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The Vampyre: A Tale

3.31  ·  Rating details ·  7,191 ratings  ·  779 reviews
This classic vampire story has inspired generations of authors, from Bram Stoker to Charlaine Harris.

A young English gentleman of means, Aubrey is immediately intrigued by Lord Ruthven, the mysterious newcomer among society’s elite. His unknown origin and curious behavior tantalizes Aubrey’s imagination. But the young man soon discovers a sinister character hidden behind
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Paperback, Large Print, 72 pages
Published January 2nd 2006 by Echo Library (first published April 1st 1819)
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Dolina Jorgovana Absolutely not Aubrey. The story does focus on his feelings and things he encouters along the way, but it is a third-person narration focused on a pro…moreAbsolutely not Aubrey. The story does focus on his feelings and things he encouters along the way, but it is a third-person narration focused on a protagonist.(less)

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Stephen
Before DRACULA...
Before NOSFERATU...
Even before BUFFY...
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There was LORD RUTHVEN in John Polidori’s 1819 short story, The Vampyre. Originally attributed to Lord Byron, this is an exceptional gothic story and I was quite surprised at the amount of like I found myself feeling for this little gem.

Besides being double plus good, this atmospheric tale is historically important as it is the earliest example of the romantic vampire genre. Thus it is a classic of both gothic and vampire fiction.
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Sean Barrs
This is one of those weird bits of fiction where the story behind its creation is actually more interesting than the work itself: it was the result of a writing challenge between Mary Shelley, Byron and Polidori, the very same challenge that resulted in Mary Shelley's Frankenstein.

The tale begins with a vampire arriving in London; he catches the eyes of the citizens with his uniqueness. They are drawn to him like a moth to a flame; they are enamoured by his sharp, striking, eyes. Everyone wants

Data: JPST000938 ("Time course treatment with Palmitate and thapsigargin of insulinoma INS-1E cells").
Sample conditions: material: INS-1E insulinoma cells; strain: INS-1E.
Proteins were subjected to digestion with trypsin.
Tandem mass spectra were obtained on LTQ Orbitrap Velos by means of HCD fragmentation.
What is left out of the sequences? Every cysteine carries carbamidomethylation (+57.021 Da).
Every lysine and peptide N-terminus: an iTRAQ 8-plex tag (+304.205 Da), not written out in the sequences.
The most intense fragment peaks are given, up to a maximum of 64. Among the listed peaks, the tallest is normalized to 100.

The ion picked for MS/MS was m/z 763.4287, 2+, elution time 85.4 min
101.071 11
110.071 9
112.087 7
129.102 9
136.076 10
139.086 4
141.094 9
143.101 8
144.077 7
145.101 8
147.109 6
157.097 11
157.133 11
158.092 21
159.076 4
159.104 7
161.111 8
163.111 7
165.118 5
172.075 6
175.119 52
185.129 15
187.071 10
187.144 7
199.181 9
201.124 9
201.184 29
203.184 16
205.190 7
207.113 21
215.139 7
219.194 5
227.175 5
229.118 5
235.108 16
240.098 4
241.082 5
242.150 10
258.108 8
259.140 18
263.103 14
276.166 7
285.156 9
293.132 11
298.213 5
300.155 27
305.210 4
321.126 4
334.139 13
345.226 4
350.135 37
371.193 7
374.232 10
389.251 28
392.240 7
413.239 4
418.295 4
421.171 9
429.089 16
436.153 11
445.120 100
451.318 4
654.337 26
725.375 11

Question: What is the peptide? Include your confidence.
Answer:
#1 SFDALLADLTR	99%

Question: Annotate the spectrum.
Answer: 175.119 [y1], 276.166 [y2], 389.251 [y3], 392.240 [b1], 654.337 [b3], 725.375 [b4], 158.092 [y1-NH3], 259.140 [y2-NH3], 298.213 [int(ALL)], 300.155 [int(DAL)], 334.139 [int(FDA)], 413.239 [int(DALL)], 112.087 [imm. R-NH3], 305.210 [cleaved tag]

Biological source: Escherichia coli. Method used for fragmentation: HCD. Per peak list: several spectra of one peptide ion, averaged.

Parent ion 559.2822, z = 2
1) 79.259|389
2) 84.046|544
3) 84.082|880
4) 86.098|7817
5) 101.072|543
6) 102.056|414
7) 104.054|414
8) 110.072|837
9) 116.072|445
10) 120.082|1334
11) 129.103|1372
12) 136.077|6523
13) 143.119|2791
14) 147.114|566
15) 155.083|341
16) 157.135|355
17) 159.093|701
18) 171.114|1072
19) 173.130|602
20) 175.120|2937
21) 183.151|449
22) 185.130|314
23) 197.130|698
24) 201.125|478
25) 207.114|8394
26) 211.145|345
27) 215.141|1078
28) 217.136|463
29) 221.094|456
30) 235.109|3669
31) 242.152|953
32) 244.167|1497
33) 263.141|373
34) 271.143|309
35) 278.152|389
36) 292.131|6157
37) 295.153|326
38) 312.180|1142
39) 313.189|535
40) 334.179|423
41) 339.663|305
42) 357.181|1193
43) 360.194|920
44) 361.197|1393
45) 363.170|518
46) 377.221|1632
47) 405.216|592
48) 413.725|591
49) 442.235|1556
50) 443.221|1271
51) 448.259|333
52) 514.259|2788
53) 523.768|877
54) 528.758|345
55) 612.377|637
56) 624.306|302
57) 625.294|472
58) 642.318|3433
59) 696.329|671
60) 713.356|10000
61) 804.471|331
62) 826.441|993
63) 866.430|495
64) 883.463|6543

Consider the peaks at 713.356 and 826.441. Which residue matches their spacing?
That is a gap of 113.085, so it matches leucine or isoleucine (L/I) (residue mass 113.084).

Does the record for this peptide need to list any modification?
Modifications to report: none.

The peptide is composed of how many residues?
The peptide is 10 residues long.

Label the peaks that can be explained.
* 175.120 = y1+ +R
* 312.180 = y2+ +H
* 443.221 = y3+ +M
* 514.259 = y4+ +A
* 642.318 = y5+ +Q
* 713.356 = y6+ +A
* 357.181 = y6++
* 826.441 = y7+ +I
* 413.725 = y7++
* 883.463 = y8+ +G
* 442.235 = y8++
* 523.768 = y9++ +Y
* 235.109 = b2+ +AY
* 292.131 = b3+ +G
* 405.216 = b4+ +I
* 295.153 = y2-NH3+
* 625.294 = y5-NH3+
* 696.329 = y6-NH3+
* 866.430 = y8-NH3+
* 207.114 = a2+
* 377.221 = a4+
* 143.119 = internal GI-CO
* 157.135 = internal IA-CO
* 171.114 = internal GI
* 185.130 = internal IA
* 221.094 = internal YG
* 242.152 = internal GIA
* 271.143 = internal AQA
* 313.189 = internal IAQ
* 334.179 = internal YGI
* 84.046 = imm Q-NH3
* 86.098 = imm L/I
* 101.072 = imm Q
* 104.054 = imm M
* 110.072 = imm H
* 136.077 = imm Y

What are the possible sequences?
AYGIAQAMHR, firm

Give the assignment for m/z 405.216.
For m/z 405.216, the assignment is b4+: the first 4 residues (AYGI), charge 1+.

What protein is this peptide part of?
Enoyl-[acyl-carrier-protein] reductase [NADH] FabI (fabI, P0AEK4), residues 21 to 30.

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Carol
Believe it or not.... this real oldie of a vampyre tale has no bloody gore. First published in 1819, it provides a very interesting introduction pertaining to historic vampyre beliefs around the world, one I had never heard, about how to rid yourself of the evil.

THE VAMPYRE is also a product of the competition that produced Mary Shelley's FRANKENSTEIN.

As the story begins, we first meet Aubrey, a handsome recently orphaned and now wealthy young man and his only sister....ready to come out. Not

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Alex ☣ Deranged KittyCat ☣
description

While the story itself is intriguing, the way it is told is so boring. That's why I try and avoid classics most of the time. I prefer something fast-paced, or something that (at least) doesn't make me fall asleep. Old authors had a way about descriptions and making the most exciting things appear soulless.

I felt nothing for Lord Ruthven, just as I felt nothing for Aubrey. And why did Ruthven leave Aubrey alive? All the mental torture did nothing for me. I could not see the vampire's reasons, nor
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Charles  van Buren
The progenitor of the modern vampire

Review of free Kindle edition
A Public Domain Book
Publication date: May 12, 2012
Language: English
ASIN: B0082U0CS0
65 pages

Long misattributed to Lord Byron this story was actually written by his then friend and personal physician, John Polidori. It was wriiten during the same time frame as Mary Wollstonecraft Godwin's FRANKENSTEIN. Both were written as a result of Byron's suggestion that each of the group at his Swiss villa write a ghost story. He himself wrote a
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Peter
Nov 08, 2018 rated it really liked it
Shelves: horror
One of the earliest vampire tales ever! I really enjoyed this romantic story. At first Aubrey admires Lord Ruthven and follows him through Europe. Then things turn and the vampire starts haunting the main character. While reading it I sensed that this story had influence on Bram Stoker. Certain aspects of Lord Ruthven can be found again in Dracula. The Vampyre is a groundbreaking work worth reading. Even if some settings or behaviours seem to be dated to us modern readers it has some eerie momen ...more
Annie
Oct 03, 2015 rated it liked it

I love vampires. There, I said it! Ever since I read Bram Stoker’s Dracula, I have been fascinated by this creature of the shadows, the undead. Never mind a certain series that threatened to spoil the ‘monster’ for me, but now that the last of that smoke is on its way out, I can demurely admit to this without my declaration to be succeeded by ‘Oh! Twilight.’ Cringe!


No. My fascination rests with the creature of the undead, shrouded in darkness and legend, surrounded by hushed voices and hear-says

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 Danielle The Book Huntress (Back to the Books)
The history of this short story might be even more intriguing than the actual writing itself. Mr. Polidori was the personal physician of the infamous Lord Byron, and this work of fiction was conceived on that famous holiday event in which Lord Byron, Percy Shelley and Mary Godwin (who would later become Mary Shelley) issued a challenge to each other to write Gothic stories. This was Mr. Polidori's result.